December 19, 2022 3 min read

Thinking of starting a business? 

We get it--you're an artist. And as an artist, you've got lots of pent-up, brilliantly creative ideas that are just itching to get out. 

Oh, and you're a business-minded soul, too, who wants to make a few extra bucks on the side. We understand you, and want to support you as you make a lot of decisions on your screen-printing journey. That's why we supply all of your bulk apparel for printing in the first place!

Well, we can't necessarily tell you everything you need to know in one article, but we'll try to give it a start. Do reach out if you have questions!

Finding a Machine

First things first, what kind of jobs are you going to take on? If you're like some of our clients who want to run a side hustle out of their basements, or maybe just make a few shirts here and there for the local PTA, consider getting a vinyl press. 

These heat press machines are relatively small and pretty cheap, as well as user-friendly. 

Here's a review and an explanation.

For simple jobs, automatic heat press machines can work wonders. And if you're looking for an even cheaper option, consider this one from your local big-box store. 

At, we use commercial machines, like the Sportsman EX.

It's a much larger investment than most DYIers want to make, and it's takes some know-how to operate (and whole lot of space in the old garage), so depending on your needs, you might want to start small with an at-home heat press and go from there.


Okay, so you've looked into the machines--now you need your materials, things like ink, poly bags, etc. Of course, you always want to use high-quality screen printing ink, ink that's specifically designed for use on fabric, as it will have the right consistency and drying properties. Which means avoiding ink intended for paper, as it may not hold up well on fabric.

Here's a place you might try. As with all things in life, you get what you pay for, so do you due diligence. 

For example, do you want to use water-based ink, or plastisol ink? Plastisol cures differently, contains a plastic-base (hence the name), and is easier to clean. 

Here's a great video explaining the difference!

Use high-resolution artwork

Okay, so this is a no-brainer. Of course you need high-quality art, but with printing you need to think "vector art." As Adobe reminds us, there are vector images and raster image, and the difference between the two is grid (vector) and pixels (raster). Printing requires vector art simply because svg and ai files, two extensions that use vectors, are built for scalability. Printers need to be able to expand your art without pixelating it--enlarge it without ruining it.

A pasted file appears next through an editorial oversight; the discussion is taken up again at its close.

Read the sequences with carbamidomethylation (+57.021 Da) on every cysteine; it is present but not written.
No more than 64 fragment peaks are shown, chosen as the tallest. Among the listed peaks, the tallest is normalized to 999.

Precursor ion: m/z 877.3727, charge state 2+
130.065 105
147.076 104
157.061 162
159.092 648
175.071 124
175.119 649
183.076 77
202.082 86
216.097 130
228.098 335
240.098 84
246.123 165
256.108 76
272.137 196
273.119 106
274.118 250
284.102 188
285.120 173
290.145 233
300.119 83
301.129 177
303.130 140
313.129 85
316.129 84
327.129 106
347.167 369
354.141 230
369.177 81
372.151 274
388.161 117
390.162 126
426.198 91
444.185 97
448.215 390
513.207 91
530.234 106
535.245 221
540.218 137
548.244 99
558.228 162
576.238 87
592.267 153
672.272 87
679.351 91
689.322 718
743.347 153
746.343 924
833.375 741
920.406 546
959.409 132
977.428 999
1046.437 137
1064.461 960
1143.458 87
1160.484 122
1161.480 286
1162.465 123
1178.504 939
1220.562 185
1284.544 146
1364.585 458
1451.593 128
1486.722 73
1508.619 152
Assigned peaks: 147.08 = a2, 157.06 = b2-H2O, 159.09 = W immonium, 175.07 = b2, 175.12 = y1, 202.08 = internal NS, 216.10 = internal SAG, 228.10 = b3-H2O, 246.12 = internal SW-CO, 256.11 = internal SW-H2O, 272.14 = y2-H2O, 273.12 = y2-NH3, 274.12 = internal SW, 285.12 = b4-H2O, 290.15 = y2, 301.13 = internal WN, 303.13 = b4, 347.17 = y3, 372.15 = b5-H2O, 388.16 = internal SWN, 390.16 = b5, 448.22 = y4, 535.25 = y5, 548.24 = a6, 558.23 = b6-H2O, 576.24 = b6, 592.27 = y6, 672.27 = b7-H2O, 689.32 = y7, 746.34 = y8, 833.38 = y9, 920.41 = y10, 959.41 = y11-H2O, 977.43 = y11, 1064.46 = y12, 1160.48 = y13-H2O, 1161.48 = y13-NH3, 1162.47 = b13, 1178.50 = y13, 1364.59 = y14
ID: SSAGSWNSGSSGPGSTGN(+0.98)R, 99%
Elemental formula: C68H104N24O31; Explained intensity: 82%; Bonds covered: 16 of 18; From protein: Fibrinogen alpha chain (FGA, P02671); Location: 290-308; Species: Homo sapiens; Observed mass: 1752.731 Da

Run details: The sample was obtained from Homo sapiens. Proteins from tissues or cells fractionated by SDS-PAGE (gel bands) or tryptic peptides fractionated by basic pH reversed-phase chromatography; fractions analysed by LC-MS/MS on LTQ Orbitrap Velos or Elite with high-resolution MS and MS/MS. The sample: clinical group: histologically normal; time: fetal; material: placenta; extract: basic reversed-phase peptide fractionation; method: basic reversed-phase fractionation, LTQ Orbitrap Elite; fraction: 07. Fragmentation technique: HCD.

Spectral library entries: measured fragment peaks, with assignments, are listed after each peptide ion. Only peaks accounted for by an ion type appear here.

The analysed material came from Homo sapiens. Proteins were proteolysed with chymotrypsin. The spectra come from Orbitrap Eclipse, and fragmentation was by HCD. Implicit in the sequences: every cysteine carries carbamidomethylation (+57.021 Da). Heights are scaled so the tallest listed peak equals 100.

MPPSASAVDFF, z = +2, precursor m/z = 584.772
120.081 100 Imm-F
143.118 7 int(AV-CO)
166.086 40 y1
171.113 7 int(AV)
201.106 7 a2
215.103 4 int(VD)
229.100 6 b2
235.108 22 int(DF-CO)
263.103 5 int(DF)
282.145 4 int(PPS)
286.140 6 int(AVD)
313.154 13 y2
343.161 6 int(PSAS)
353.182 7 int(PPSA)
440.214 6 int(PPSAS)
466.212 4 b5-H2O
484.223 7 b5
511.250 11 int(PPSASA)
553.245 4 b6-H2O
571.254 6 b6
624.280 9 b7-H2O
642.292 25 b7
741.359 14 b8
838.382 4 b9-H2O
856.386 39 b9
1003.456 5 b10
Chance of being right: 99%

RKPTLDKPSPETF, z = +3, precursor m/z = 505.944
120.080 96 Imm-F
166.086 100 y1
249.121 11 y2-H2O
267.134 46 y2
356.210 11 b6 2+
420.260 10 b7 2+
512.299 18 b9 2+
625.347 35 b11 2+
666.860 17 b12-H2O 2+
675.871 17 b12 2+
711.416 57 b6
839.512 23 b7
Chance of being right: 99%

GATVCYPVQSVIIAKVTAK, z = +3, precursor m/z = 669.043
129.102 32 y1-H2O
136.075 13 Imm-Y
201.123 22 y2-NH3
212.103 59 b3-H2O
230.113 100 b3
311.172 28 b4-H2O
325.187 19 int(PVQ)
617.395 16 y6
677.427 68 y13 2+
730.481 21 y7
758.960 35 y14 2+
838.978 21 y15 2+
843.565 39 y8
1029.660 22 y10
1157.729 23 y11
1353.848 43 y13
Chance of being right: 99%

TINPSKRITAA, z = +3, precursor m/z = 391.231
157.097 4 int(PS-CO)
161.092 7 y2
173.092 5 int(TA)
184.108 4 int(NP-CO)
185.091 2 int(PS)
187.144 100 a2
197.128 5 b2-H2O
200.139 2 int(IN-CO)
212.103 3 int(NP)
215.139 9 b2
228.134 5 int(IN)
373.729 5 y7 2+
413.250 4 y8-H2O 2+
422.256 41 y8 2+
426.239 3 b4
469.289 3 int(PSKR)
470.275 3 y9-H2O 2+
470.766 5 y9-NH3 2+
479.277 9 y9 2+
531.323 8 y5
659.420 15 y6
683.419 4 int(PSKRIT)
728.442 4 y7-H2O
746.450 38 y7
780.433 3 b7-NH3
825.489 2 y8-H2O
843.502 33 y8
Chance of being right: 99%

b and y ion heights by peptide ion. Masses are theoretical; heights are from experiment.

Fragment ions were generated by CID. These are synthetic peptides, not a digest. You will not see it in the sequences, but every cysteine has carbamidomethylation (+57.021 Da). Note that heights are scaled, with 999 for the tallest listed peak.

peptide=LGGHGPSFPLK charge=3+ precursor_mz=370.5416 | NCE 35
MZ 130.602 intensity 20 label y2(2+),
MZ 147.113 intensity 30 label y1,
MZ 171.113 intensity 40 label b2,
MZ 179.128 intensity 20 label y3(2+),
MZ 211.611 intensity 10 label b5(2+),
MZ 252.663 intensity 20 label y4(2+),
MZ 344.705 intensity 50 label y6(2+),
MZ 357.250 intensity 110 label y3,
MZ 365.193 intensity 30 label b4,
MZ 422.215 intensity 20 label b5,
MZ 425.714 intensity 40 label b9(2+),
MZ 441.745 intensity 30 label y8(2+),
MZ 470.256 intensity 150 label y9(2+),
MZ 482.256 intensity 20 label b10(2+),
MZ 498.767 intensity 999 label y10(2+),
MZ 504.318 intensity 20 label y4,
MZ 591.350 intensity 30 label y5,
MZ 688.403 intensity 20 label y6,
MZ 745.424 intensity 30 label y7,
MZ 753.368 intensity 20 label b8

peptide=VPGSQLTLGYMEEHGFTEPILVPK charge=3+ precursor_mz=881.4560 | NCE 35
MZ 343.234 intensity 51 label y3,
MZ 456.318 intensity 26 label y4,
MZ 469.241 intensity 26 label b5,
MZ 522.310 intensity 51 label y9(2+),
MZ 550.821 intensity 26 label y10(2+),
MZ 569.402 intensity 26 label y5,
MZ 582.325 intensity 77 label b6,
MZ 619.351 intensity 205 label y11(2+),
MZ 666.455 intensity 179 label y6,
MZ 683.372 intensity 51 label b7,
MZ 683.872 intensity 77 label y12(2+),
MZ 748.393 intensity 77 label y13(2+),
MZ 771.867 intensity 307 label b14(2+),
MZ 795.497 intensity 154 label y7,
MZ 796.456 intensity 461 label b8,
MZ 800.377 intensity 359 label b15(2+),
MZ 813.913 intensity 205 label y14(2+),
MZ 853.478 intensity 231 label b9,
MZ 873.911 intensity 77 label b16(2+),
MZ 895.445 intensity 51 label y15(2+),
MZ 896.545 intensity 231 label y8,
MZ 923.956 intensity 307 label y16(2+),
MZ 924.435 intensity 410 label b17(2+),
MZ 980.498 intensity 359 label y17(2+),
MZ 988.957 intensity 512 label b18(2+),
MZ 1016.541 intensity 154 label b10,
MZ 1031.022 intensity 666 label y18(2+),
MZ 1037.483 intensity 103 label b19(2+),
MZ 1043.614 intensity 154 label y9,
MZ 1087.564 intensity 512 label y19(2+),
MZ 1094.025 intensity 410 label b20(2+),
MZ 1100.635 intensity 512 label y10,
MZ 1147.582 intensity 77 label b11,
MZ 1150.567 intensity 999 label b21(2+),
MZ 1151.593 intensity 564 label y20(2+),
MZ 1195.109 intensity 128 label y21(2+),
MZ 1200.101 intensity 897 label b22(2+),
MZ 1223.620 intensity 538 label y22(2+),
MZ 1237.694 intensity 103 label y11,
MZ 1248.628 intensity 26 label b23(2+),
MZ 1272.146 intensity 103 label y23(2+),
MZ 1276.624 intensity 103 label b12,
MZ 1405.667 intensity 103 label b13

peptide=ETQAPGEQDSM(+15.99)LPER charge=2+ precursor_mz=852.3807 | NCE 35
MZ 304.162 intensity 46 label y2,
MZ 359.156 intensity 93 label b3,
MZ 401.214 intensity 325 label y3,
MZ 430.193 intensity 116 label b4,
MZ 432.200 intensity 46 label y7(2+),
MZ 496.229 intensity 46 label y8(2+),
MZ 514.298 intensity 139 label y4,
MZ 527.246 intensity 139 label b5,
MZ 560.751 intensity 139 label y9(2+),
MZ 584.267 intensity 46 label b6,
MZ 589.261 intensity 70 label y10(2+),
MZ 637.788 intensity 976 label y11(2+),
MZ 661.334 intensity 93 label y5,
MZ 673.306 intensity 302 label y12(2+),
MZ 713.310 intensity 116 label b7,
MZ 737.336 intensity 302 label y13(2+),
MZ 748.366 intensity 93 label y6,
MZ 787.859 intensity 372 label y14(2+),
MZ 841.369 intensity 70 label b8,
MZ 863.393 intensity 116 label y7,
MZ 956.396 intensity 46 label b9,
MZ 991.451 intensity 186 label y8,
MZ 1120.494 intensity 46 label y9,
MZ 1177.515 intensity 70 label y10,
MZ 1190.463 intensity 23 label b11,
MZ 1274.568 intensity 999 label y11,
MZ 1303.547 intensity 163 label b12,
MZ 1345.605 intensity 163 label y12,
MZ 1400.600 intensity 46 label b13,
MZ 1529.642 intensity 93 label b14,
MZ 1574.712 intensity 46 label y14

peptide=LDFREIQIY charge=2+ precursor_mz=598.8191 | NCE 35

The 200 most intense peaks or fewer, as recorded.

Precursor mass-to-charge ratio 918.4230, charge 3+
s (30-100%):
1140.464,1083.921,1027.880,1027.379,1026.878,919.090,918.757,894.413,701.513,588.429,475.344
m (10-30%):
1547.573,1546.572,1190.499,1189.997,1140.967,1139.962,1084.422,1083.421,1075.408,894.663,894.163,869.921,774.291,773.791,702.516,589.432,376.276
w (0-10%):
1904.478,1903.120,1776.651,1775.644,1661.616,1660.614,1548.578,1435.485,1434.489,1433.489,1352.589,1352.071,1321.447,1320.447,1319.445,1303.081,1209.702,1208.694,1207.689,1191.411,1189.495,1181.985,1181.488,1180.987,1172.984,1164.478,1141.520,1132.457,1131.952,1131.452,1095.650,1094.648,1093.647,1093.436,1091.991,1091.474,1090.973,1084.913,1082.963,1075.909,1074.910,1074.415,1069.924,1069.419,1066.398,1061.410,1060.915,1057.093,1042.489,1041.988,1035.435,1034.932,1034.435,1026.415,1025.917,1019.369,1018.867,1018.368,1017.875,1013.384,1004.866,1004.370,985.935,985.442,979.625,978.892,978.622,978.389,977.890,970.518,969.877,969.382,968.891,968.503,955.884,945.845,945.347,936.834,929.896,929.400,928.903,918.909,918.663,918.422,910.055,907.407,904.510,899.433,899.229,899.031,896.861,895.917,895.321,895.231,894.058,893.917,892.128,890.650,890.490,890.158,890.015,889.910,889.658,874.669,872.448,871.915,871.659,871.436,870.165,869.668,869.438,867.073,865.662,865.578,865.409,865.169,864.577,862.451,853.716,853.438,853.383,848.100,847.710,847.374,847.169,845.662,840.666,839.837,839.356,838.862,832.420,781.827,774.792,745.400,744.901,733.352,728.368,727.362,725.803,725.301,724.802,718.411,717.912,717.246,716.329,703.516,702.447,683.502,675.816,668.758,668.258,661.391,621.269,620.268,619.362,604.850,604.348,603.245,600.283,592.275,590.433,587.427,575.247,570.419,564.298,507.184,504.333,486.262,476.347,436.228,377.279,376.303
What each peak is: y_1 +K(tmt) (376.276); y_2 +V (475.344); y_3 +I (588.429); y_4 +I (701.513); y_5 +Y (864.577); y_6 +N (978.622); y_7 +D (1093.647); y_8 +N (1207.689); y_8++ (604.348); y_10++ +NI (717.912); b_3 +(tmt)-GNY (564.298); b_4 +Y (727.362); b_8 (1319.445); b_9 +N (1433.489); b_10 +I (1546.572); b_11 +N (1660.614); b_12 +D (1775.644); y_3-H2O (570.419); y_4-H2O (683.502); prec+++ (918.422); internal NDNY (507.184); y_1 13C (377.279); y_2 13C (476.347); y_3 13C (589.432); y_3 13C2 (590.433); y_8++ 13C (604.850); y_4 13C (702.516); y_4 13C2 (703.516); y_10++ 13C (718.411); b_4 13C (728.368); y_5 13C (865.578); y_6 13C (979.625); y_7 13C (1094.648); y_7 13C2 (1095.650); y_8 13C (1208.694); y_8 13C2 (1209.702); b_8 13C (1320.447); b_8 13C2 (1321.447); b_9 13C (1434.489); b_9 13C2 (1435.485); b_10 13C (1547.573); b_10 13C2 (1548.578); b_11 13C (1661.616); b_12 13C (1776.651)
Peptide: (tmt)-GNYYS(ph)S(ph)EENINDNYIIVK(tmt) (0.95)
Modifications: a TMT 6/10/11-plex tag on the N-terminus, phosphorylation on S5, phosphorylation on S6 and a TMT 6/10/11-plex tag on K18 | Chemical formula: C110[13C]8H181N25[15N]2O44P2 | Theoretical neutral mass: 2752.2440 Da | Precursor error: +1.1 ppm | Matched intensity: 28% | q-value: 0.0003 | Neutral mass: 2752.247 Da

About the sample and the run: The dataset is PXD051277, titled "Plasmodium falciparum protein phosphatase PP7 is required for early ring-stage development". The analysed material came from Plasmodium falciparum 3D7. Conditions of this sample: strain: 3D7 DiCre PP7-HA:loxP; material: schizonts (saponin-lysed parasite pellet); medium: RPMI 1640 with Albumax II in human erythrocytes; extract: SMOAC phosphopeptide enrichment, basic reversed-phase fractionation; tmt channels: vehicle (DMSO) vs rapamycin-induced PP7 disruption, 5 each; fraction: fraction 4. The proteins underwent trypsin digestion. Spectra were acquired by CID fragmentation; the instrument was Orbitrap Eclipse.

Is there a difference between eps, ai, and svg? Not so far as we're concerned--all of these extensions work well!



Source for images

Use a good-quality screen

The screen is an essential part of the screen printing process, as it holds the ink and transfers it to the fabric. As with anything in life, good materials make for good products, so make sure to use a screen that is in good condition and has a fine mesh count (usually around 110-160 threads per inch).

Here's some general info about the screen printing process, from our good friends at the Met. 

And here's a good place to buy screens!

 One word about mesh counts: the higher the mesh count, the finer the print. For example, a mesh count of more than 300 may be used for super fine images, super thin inks, etc. More often than not, your typical screen will use a mesh count of around 120ish. 

Follow proper screen printing techniques

Make sure to follow proper screen printing techniques, including using the right amount of pressure and allowing the ink to dry completely before removing the screen.

Check out this video for a nice DIY overview!

Test your design before printing on a t-shirt

If possible, try printing your design on a piece of paper or fabric scrap before printing it on a t-shirt. This will give you a chance to see how the ink looks and make any necessary adjustments before committing to printing on a t-shirt. Hey, the more you headaches you avoid, the better, right? 

Happy printing!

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